^{a}Note that, for the PVC and polyurethane rubber cylinders, exact values of Young's modulus were not known, and were therefore approximated based on the reported Shore hardness values using the relationship given in Gent (Reference Gent1958).

### 3.2. Tree Deformation Measurements

Measurements of two natural trees were conducted in a second, larger open-circuit wind tunnel of cross-section $2.88\ \textrm {m} \times 2.88\ \textrm {m}$. Deflections were measured for the two potted trees: a conifer commonly known as a juniper tree (*Juniperus scopulorum*), and a broad-leaved bay laurel tree (*Laurus nobilis*). Approximate tree dimensions are given in Table 2. Trees were positioned using sand bags to weight down the pots and keep them in place. The tunnel was run in a uniform flow configuration at four distinct mean flow speeds spanning the tunnel range ($U = [3.3, 6.0, 8.8, 11.4] \pm 0.5$ ms$^{-1}$), which were measured using the factory-calibrated anemometer (Dwyer Series 641RM Air Velocity Transmitter). Reynolds numbers based on a length scale of $A^{1/2}$, where $A$ is the approximate frontal area of the tree under no load, ranged from $1.7 \times 10^5$ to $6.3 \times 10^5$. The maximum blockage ratio based on projected frontal area was 8.4$\,\%$.

The camera was angled perpendicular to the flow direction to capture video of the streamwise tree deflections for 110 s at each steady-state flow speed. Videos were recorded at 240 f.p.s. with a resolution of $720 \times 1280$ pixels. A random sample of frames was chosen to measure the tip deflections. For each 10 s clip of video data, 10 frames were randomly selected. This yielded 110 sample frames for each flow speed. Values for $\delta$ and $h$ were measured over the 110 samples. The pixel position of highest point on the tree was manually identified in each sample frame using MATLAB. This position was used to calculate $h$ and $\delta$ for each frame. The streamwise position of the highest point on the tree under no wind load marked $\delta = 0$, and $h$ was measured in reference to the base of the tree. Representative measurements of $h$ and $\delta$ are shown in Figure 4. The values of $h$ and $\delta$ found for each frame were used to calculate $U/U_0$ as shown in (7). The mean value of was taken over the 110 sample frames for each flow speed.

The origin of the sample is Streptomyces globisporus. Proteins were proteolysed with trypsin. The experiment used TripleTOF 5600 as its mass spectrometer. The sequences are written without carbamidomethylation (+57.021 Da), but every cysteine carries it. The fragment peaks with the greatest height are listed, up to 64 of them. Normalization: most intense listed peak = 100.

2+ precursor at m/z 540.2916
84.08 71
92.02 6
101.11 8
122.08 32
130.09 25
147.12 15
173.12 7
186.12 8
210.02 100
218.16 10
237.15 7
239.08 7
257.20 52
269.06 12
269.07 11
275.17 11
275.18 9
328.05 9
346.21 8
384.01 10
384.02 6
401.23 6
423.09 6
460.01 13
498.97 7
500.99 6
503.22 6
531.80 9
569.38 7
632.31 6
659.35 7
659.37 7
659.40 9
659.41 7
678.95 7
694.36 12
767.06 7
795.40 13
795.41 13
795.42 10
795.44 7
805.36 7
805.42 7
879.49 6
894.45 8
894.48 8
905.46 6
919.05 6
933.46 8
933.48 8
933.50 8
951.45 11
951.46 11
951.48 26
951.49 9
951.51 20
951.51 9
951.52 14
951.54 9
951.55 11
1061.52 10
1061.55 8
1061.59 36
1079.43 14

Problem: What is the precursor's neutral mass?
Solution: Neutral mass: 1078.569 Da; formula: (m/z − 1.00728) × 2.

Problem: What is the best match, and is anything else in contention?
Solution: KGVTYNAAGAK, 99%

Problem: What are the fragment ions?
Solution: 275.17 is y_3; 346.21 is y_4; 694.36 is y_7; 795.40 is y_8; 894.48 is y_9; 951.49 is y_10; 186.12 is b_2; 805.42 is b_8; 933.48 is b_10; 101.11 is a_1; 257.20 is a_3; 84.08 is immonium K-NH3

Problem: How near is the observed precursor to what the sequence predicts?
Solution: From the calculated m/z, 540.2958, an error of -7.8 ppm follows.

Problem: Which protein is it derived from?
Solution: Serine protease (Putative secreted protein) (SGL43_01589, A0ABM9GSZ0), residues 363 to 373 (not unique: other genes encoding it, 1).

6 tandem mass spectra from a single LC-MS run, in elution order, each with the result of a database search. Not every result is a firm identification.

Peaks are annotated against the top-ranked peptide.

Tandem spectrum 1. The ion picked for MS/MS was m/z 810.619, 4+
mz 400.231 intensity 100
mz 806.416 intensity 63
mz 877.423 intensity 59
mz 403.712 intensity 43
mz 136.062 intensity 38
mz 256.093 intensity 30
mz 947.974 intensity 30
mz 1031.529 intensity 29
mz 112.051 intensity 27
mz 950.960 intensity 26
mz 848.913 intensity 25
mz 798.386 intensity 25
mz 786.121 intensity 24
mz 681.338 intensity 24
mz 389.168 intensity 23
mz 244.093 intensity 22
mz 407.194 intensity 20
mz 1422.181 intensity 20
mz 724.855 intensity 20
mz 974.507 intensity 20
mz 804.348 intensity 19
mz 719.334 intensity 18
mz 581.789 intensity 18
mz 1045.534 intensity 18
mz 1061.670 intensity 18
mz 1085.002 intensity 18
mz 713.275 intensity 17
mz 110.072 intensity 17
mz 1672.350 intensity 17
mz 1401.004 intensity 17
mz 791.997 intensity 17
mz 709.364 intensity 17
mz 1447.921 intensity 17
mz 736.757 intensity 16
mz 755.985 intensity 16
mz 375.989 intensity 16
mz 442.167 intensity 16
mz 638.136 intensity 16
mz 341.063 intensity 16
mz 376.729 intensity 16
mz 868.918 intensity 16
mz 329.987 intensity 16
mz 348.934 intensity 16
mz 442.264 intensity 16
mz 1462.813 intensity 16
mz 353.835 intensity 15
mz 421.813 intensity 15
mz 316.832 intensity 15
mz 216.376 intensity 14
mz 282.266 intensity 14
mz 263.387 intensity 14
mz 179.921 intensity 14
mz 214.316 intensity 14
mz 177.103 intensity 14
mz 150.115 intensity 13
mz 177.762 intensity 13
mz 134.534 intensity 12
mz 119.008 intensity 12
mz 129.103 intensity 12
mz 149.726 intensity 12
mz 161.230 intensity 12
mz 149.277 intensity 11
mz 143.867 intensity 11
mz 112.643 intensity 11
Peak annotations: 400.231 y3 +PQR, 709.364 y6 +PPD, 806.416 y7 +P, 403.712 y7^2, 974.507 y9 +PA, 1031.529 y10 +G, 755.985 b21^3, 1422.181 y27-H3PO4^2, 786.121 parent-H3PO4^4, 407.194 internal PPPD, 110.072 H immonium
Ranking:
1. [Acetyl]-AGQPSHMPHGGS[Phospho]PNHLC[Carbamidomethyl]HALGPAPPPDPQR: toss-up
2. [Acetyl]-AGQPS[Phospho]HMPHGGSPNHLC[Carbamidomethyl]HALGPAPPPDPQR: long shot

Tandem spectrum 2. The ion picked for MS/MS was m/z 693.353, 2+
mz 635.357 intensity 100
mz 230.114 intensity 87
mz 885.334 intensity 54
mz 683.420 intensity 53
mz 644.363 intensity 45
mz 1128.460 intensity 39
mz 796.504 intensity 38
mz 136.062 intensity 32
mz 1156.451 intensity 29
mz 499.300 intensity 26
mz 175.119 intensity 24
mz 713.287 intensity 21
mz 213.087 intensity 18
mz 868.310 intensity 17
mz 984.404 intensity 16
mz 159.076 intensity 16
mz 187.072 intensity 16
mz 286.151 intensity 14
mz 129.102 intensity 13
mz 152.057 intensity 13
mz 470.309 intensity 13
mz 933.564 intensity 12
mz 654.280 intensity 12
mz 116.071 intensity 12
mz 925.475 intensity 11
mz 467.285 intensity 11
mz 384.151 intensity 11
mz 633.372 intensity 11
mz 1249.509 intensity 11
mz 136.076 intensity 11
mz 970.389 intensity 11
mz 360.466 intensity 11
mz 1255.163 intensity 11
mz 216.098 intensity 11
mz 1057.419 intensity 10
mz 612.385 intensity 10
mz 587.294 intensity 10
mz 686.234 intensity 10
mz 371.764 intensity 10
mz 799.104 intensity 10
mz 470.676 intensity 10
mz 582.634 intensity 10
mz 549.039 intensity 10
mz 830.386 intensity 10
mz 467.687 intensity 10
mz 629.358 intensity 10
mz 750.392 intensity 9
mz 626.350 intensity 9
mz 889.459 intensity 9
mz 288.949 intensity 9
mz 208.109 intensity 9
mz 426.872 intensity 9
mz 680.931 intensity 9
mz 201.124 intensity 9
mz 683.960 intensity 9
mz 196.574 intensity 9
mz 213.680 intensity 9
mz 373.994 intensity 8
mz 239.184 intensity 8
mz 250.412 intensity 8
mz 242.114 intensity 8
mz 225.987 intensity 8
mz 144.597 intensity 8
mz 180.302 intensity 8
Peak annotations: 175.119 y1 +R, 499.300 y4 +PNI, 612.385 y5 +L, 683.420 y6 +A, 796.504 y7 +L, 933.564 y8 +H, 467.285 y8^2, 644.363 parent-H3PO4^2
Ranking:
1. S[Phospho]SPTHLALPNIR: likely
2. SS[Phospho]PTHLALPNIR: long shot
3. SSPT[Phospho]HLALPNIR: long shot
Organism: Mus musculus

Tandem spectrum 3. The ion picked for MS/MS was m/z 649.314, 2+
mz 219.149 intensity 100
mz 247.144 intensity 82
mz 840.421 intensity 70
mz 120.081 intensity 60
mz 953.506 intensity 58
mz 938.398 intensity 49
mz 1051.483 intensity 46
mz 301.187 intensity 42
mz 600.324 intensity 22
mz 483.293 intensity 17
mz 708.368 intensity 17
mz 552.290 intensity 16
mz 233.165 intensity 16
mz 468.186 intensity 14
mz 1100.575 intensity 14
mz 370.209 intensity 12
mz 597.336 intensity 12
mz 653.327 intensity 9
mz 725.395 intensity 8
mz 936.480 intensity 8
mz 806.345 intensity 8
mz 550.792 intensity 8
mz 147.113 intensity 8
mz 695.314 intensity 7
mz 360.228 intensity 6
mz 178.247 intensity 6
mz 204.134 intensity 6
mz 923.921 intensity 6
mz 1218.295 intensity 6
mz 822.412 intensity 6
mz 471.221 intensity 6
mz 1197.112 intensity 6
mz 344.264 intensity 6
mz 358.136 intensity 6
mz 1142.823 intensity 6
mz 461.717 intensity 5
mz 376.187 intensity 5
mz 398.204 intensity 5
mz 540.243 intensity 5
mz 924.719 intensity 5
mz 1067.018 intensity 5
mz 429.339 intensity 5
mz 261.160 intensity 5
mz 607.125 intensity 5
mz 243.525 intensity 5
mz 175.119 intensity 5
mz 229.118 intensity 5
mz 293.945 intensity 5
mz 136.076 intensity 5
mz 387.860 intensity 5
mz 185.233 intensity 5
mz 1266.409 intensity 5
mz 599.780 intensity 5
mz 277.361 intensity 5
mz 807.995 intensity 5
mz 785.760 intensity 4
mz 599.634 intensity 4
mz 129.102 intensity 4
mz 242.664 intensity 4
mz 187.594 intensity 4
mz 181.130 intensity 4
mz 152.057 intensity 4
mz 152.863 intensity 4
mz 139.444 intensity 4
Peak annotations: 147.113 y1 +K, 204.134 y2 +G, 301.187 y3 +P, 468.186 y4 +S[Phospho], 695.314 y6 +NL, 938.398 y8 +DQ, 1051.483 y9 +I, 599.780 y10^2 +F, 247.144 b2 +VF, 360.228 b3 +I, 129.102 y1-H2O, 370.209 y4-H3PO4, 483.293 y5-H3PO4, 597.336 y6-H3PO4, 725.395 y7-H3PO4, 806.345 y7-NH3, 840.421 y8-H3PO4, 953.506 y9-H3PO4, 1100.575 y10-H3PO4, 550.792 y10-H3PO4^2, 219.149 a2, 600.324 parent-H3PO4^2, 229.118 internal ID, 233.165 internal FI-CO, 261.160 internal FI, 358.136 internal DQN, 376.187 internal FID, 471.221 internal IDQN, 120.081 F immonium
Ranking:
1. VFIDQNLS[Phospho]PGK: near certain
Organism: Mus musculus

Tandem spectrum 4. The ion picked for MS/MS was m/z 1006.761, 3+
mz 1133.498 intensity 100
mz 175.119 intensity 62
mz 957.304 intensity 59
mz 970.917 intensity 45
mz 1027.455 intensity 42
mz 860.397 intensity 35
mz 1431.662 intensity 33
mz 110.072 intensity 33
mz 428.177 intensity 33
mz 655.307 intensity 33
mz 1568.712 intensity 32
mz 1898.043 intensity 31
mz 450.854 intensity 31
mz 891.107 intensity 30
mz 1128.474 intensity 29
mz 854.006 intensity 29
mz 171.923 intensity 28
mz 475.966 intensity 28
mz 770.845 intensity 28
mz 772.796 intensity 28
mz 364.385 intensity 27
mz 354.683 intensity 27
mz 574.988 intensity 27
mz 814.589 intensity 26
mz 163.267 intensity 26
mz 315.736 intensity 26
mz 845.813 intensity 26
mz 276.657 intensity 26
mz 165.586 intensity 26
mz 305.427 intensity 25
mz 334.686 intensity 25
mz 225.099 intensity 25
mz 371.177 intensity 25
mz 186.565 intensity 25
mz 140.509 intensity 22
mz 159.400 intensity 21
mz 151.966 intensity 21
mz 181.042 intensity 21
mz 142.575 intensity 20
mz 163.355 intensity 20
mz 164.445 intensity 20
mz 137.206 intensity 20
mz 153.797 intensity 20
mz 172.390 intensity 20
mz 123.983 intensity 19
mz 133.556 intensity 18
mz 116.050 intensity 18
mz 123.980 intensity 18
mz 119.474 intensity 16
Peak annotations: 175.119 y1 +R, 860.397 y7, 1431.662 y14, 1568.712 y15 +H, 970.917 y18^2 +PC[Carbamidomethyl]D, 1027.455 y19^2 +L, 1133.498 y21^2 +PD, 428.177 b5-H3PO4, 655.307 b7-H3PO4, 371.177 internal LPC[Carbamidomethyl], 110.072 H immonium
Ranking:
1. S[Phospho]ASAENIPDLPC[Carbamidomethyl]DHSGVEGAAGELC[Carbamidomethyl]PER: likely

## 4. Results

### 4.1. Normalized Wind Speeds from Cylinder Deflections

Normalized wind speeds inferred from visual measurements and (5) are compared to ground truth anemometer-measured values in Figure 5. Results are shown for all six test cylinders. Each datapoint represents $U/U_0$ calculated using (5) for a particular test cylinder based on deflections $\delta$ and $\delta _0$ at wind speeds $U$ and $U_0$ respectively. As discussed in § 3.1, one reference condition ($U_0$, $\delta _0$) must be known to calculate $U/U_0$. The results shown in Figure 5 include datapoints calculated using each of the three distinct mean flow speeds ($U= [4.5, 5.6, 6.6] \pm 0.5$ ms$^{-1}$) as the reference, $U_0$, to determine $U/U_0$ for the other two tunnel speeds. Thus, using each combination of two wind speeds to obtain $U/U_0$ yields six ground truth values for which visually measured results can be compared (two datapoints for each distinct reference wind speed). Distinct markers are used to denote datapoints calculated with each particular value of $U_0$. Representative error bars are shown for the cylinder with the largest overall error values (the polyurethane rubber cylinder). The error bars were of the same order of magnitude for all cylinders. Horizontal error bars were calculated by propagating the uncertainty from anemometer accuracy through the ratio $U/U_0$. Vertical error bars were calculated based on the standard deviation of deflections over the tracking period, which were propagated through (5). The dashed black line shows the exact one-to-one relationship that would indicate perfect agreement between visually measured speeds and ground truth values. There is strong agreement between the visual and ground truth measurements.